[Taxacom] barcode of life

Stephen Thorpe stephen_thorpe at yahoo.co.nz
Thu Jul 1 00:03:20 CDT 2010


but this leads to different factions of "the community" (=different communities) with their own species

better to try to hold on to reproductive isolation as the one true canonical criterion of species boundaries ...




________________________________
From: Richard Pyle <deepreef at bishopmuseum.org>
To: Frederick W. Schueler <bckcdb at istar.ca>
Cc: TAXACOM at MAILMAN.NHM.KU.EDU
Sent: Thu, 1 July, 2010 4:51:39 PM
Subject: Re: [Taxacom] barcode of life

At some level, every individual non-clone organism is diagnosable.  All of
these conundrums go away if you embrace taxa as human-defined constructs
(nested sets of organisms), and the definition of what a species (or
subspecies, or genus, or kingdom) is, is what a community of taxonomists
feels best serves the communicative needs of biologists to label as such.  

Objective? Not really. Consistent across different communities of
taxonomists?  Hardly. More practical/useful than any of the proposed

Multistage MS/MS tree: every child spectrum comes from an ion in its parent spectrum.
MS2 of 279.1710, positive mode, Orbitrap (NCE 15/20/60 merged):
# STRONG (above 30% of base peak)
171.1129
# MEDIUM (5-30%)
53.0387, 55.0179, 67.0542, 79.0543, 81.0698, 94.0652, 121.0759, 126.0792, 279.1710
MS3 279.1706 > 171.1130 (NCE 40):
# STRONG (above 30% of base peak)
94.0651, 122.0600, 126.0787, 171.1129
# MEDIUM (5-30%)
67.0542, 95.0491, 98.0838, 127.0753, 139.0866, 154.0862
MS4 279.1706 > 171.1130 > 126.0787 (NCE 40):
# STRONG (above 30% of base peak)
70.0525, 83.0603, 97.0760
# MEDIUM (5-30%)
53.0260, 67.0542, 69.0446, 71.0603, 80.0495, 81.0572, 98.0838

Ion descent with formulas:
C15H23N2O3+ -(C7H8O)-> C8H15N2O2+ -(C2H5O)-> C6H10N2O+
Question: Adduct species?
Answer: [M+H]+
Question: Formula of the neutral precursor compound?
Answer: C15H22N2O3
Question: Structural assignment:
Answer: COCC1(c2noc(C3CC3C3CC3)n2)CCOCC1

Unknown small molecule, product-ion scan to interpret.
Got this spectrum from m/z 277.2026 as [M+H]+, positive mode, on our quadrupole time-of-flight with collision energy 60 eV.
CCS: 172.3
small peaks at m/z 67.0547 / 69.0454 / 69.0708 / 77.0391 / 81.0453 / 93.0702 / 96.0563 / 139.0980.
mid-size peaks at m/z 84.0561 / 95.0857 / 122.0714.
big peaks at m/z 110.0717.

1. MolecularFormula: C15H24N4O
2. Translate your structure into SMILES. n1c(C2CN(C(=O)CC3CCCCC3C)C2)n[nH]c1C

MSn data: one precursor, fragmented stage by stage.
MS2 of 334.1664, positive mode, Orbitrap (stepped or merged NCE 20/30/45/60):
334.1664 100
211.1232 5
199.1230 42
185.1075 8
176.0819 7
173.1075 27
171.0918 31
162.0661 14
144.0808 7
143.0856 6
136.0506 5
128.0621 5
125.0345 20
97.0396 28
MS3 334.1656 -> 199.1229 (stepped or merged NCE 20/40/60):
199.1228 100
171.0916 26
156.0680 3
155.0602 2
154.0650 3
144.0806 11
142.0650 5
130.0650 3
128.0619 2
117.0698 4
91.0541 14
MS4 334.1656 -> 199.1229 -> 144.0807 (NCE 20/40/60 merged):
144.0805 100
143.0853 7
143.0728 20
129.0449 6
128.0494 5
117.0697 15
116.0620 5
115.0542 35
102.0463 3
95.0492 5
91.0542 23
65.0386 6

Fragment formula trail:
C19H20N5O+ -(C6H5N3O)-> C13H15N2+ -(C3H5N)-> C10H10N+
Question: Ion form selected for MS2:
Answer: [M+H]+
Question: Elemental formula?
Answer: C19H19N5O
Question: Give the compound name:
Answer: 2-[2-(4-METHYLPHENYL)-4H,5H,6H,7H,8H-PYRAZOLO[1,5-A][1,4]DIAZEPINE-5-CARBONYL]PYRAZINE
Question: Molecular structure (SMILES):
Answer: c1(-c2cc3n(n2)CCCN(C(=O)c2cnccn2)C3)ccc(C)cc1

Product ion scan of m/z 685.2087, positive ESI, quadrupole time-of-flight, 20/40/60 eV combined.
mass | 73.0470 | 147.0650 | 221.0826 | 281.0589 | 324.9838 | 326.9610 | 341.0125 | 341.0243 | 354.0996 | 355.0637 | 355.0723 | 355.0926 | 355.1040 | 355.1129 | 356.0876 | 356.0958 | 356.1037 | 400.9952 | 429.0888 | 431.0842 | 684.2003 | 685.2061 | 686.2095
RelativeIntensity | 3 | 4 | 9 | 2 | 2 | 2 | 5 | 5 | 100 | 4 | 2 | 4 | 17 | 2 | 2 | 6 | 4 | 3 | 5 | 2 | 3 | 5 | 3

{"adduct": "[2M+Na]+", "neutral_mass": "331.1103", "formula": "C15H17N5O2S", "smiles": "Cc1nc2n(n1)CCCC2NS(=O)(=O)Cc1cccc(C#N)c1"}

alternatives?  Two and a half centuries of history would suggest so.

Aloha,
Rich

> -----Original Message-----
> From: taxacom-bounces at mailman.nhm.ku.edu 
> [mailto:taxacom-bounces at mailman.nhm.ku.edu] On Behalf Of 
> Frederick W. Schueler
> Sent: Wednesday, June 30, 2010 4:12 PM
> Cc: TAXACOM at MAILMAN.NHM.KU.EDU
> Subject: Re: [Taxacom] barcode of life
> 
> Doug Yanega wrote:
> 
> > What I have yet to see, and would very much like TO see, is for a 
> > barcode proponent to explain the genetic criteria for delimiting 
> > subspecies. Or am I correct that they simply do not believe in 
> > subspecies, thereby - by default - leading to the 
> conclusion that all 
> > genetically diagnosable taxa have to be recognized as species?
> 
> * wasn't it a principle of multivariate phenetic 
> morphometrics, back in the 1970s, that, given enough 
> characters, all *populations* would be diagnosable, and that 
> was the big reason for supporting Wilson & Brown, 1954, in 
> rejecting the classical (zoological) "diagnosis" subspecies 
> as a category?
> 
> It's because, in general, every population is different from 
> all others that some criterion other than difference (whether 
> morphological or genetic), has to be used to define species.
> 
> fred.
> ------------------------------------------------------------
>          Frederick W. Schueler & Aleta Karstad Bishops Mills 
> Natural History Centre - http://pinicola.ca/bmnhc.htm Thirty 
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